Second Major U.S. Climate Change Science Program Report Issued

WASHINGTON, DC — The U.S. Climate Change Science Program (CCSP) today announced the release of the second in a series of 21 Synthesis and Assessment (S&A) reports. Coordinated by the U.S. Department of Energy (DOE), this S&A 2.1 report is titled “Scenarios of Greenhouse Gas Emissions and Atmospheric Concentrations, and Review of Integrated Scenario Development and Application,” and provides a new long-term, global reference for greenhouse gas stabilization scenarios and an evaluation of the process by which scenarios are developed and used. CCSP was established by President Bush in 2002 to integrate federal research on global environmental change at 13 federal agencies, and to provide the nation with science-based knowledge to manage the risks and opportunities of change in the climate and related environmental systems.

This report is presented in two parts. Part A, “Scenarios of Greenhouse Gas Emissions and Atmospheric Concentrations,” uses computer-based scenarios to evaluate four alternative stabilization levels of greenhouse gases in the atmosphere and the implications to energy and the economy for achieving each level. Although these scenarios should not be considered definitive predictions of future events, they provide valuable insights for decision-makers. Part B, “Global-Change Scenarios: Their Development and Use,” examines how scenarios have been developed and used in global climate change applications, evaluates the effectiveness of current scenarios, and recommends ways to make future scenarios more useful.

The three integrated assessment models that were used in Part A included: the Massachusetts Institute of Technology’s Integrated Global Systems Model; Electric Power Research Institute’s Model for Evaluating the Regional and Global Effects of Greenhouse Gases; and the DOE’s Pacific Northwest National Laboratory’s integrated assessment model, MiniCAM.

“All three models agree that widespread deployment of new energy technologies will be essential to reduce global carbon dioxide emissions on an appreciable scale,” John Houghton, DOE’s Office of Science Program Manager and Lead Coordinator for CCSP 2.1 Report said. “Achieving the transformational breakthroughs needed to develop these new energy technologies and make them economically viable is a key objective of DOE-sponsored science and technology programs.”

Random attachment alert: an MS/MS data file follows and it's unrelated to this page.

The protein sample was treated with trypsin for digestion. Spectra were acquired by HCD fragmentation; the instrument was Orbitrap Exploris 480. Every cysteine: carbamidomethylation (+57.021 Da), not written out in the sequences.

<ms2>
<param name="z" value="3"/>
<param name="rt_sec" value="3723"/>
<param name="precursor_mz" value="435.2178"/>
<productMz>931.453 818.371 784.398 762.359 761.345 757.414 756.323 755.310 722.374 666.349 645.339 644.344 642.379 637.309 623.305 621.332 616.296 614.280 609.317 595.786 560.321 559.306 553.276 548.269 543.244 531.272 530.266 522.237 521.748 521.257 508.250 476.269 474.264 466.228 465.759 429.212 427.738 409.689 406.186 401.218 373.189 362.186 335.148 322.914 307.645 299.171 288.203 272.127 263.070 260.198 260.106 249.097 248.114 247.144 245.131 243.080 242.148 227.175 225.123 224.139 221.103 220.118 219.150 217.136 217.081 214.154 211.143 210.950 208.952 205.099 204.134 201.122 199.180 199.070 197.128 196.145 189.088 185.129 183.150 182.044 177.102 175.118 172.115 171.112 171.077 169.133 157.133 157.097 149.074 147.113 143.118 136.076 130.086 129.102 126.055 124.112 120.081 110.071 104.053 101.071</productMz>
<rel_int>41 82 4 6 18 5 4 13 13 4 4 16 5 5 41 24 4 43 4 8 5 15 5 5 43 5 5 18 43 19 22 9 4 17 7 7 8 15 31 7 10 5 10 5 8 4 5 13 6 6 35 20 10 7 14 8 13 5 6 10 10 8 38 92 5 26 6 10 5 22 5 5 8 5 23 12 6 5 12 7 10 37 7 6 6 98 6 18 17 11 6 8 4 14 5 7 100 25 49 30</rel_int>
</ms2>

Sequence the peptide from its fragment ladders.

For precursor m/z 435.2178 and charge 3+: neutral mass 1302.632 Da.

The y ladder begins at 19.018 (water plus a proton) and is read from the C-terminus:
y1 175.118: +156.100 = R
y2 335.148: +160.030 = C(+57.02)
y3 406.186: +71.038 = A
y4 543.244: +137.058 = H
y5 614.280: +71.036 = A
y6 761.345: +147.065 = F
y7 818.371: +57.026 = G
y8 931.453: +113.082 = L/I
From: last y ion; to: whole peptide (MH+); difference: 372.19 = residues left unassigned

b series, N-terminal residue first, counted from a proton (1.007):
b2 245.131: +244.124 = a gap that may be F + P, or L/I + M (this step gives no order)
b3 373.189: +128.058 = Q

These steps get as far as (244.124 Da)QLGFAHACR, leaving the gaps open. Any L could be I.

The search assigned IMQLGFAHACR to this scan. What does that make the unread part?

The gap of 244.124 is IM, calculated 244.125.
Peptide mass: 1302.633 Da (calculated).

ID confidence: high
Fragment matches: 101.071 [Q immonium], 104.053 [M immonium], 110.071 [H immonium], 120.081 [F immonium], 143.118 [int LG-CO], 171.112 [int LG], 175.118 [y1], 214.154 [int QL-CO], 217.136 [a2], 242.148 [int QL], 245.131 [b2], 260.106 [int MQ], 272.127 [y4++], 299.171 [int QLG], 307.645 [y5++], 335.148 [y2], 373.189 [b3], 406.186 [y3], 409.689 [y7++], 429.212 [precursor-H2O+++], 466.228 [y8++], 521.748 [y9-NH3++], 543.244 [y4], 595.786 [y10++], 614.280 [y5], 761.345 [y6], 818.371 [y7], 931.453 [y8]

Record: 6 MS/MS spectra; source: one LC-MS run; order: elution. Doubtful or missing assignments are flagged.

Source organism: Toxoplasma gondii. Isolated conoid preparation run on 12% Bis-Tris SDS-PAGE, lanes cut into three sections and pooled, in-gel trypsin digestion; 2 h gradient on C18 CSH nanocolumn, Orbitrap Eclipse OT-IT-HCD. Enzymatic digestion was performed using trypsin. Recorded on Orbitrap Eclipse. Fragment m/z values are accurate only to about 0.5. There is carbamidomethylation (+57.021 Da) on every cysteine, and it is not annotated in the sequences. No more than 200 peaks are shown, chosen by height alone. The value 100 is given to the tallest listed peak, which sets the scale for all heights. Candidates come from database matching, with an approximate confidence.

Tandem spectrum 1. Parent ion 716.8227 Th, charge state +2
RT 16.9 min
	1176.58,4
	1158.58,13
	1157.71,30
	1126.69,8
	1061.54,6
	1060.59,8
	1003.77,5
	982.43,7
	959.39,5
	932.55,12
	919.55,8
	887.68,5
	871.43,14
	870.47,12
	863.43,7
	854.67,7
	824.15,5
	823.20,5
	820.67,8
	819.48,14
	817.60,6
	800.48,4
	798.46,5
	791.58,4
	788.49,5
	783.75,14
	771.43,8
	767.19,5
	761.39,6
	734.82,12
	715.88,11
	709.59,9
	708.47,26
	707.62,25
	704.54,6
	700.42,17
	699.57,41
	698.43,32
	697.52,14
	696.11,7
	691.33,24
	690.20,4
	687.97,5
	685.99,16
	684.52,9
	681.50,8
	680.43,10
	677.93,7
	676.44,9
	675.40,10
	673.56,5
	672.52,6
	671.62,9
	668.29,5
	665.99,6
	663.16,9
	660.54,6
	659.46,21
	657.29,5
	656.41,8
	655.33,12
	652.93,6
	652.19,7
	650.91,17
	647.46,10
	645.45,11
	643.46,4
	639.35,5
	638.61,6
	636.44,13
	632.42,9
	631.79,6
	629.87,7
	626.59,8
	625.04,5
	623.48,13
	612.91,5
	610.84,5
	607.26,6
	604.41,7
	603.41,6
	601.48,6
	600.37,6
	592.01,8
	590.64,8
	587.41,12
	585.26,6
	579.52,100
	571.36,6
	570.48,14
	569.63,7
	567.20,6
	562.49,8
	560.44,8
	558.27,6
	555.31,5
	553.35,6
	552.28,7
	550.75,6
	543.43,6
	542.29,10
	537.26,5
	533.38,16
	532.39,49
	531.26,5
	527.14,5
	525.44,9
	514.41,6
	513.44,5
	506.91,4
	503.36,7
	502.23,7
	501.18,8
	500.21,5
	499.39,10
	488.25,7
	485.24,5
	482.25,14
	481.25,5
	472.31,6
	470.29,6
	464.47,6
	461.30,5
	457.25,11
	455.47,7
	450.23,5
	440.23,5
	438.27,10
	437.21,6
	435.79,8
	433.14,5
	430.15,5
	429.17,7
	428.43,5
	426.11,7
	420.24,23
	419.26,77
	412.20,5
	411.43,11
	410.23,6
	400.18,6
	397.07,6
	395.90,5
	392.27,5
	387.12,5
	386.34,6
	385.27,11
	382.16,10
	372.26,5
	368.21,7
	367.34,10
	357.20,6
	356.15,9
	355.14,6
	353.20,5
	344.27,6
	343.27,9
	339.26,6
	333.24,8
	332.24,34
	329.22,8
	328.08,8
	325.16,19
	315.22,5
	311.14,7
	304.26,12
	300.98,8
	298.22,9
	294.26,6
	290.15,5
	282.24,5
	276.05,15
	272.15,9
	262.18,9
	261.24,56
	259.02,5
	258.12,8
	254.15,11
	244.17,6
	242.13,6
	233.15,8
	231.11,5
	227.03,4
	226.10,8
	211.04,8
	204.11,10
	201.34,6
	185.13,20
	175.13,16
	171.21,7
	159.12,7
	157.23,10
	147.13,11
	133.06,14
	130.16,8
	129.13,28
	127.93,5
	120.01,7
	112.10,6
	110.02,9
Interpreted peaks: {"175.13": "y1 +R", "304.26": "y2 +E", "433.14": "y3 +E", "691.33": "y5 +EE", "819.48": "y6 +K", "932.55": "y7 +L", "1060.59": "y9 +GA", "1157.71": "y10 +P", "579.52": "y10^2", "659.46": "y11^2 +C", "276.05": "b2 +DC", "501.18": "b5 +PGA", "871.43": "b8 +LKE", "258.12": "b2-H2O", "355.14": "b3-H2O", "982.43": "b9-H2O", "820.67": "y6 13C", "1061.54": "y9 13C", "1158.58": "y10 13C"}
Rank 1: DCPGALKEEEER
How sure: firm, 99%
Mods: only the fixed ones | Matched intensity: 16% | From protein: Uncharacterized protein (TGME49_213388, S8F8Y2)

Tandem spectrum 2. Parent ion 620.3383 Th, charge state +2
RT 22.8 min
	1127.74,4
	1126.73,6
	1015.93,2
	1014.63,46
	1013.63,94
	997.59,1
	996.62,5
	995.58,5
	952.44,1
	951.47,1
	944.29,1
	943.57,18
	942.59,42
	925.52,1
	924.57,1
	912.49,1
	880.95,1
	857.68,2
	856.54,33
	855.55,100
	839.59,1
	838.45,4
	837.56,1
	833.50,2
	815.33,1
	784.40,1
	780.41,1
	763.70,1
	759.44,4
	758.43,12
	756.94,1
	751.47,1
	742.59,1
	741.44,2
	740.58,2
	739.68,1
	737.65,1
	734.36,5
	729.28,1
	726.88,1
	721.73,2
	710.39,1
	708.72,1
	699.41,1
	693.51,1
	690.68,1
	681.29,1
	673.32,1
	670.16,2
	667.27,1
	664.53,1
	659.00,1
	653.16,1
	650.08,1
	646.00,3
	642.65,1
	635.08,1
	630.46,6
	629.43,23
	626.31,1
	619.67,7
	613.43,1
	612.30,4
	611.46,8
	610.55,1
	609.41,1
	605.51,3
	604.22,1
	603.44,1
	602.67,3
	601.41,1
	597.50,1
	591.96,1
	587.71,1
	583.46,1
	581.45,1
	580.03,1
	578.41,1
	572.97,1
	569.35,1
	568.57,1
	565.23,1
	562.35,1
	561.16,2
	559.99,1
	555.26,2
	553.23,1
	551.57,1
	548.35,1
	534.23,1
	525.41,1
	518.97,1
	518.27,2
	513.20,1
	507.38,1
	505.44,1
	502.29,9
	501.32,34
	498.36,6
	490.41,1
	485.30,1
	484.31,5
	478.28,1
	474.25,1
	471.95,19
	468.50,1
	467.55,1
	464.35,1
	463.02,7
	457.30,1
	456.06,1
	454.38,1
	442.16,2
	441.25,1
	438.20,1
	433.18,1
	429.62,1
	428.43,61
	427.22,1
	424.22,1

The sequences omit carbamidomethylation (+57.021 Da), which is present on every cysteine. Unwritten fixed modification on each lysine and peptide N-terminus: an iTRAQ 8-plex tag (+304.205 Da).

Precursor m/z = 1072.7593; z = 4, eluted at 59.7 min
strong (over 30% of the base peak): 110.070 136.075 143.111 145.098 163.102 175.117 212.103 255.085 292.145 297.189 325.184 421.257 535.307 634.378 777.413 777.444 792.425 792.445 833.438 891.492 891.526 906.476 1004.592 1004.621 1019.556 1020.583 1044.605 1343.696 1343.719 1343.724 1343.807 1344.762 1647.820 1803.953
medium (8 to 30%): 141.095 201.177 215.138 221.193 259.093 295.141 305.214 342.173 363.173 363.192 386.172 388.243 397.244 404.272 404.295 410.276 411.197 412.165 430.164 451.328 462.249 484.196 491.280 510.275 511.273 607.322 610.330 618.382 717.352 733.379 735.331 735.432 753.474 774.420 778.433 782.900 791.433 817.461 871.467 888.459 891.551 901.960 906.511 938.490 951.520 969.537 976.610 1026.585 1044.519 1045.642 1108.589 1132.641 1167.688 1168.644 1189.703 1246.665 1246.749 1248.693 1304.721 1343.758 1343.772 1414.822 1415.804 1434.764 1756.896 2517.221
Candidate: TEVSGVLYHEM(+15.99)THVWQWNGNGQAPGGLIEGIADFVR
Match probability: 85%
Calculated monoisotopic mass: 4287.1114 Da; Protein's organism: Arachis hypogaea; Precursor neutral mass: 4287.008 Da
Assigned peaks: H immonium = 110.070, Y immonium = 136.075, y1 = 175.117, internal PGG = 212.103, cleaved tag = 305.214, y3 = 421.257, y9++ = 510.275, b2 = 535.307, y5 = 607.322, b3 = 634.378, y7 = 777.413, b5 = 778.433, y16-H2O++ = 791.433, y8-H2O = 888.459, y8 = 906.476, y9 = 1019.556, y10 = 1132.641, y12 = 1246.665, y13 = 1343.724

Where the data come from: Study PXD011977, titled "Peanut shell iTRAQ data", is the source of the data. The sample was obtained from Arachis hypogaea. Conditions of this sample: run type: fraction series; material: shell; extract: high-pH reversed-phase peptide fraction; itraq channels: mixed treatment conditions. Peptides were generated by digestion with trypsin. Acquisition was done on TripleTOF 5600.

This report uses a reference case and four scenarios that evaluate the implications of stabilizing greenhouse gases. The reference case assumes that no new measures are instituted to limit emissions. In the four stabilization scenarios, global greenhouse gas concentrations are limited in the atmosphere to 450 parts per million (ppm), 550 ppm, 650ppm and 750ppm. The report shows that stabilizing the concentration of carbon dioxide (CO2), the most important greenhouse gas released by human activities, requires global emissions to peak in the 21st century and then decline indefinitely thereafter for all four stabilization levels. Non-CO2 greenhouse gas emissions, such as methane and nitrous oxide, played an important role in each level.

Under all the stabilization scenarios, the technology and economic development paths for the U.S. and global energy systems were dramatically different from the reference case. The scenarios assume widespread development and deployment of alternatives to fossil fuels over the next century, including nuclear energy, biomass, and advanced carbon sequestration technology for coal use. The report also shows a range of economic effects for a given stabilization level due to variations in key assumptions, such as the availability of energy technologies and the magnitude of the emissions cuts needed, particularly in the post-2050 years.